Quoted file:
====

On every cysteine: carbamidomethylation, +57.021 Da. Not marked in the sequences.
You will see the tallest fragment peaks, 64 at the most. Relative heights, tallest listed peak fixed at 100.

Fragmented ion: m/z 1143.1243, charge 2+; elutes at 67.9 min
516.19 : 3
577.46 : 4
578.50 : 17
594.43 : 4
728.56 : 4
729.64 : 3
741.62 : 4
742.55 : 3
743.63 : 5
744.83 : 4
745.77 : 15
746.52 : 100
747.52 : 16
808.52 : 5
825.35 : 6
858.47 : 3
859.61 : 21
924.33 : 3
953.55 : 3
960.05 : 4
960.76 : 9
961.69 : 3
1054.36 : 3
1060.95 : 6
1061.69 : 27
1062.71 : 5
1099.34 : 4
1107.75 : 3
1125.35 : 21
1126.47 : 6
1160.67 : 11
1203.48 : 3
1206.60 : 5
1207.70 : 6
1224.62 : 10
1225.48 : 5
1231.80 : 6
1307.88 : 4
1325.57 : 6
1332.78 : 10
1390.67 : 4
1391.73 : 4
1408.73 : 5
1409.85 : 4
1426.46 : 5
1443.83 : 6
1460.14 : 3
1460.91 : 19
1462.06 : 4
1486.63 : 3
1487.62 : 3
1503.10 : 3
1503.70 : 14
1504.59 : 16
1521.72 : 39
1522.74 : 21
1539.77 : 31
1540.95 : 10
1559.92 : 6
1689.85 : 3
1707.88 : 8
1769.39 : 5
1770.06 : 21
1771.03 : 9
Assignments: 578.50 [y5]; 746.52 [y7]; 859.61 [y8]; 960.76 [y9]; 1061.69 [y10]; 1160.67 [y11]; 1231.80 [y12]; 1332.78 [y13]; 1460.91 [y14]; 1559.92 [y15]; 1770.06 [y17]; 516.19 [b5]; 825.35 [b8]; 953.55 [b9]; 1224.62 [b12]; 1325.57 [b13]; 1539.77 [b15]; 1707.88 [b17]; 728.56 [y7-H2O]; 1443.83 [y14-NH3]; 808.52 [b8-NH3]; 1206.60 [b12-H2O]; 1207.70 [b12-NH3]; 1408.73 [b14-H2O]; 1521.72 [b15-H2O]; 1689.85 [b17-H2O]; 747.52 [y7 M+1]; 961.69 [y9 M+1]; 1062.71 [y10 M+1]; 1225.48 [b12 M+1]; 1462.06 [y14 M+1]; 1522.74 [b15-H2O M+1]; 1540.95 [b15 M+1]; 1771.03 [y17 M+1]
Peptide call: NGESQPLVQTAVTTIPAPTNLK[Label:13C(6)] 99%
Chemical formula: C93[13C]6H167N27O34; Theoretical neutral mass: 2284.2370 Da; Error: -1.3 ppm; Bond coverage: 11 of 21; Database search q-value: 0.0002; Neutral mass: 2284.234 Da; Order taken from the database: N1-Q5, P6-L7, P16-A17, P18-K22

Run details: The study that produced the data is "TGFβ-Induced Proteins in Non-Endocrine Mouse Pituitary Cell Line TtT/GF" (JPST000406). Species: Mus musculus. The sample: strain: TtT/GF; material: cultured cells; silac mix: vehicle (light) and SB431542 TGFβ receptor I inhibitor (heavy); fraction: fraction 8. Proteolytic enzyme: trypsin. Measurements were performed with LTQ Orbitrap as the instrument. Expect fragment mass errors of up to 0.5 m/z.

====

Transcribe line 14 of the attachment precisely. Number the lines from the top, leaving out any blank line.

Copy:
745.77 : 15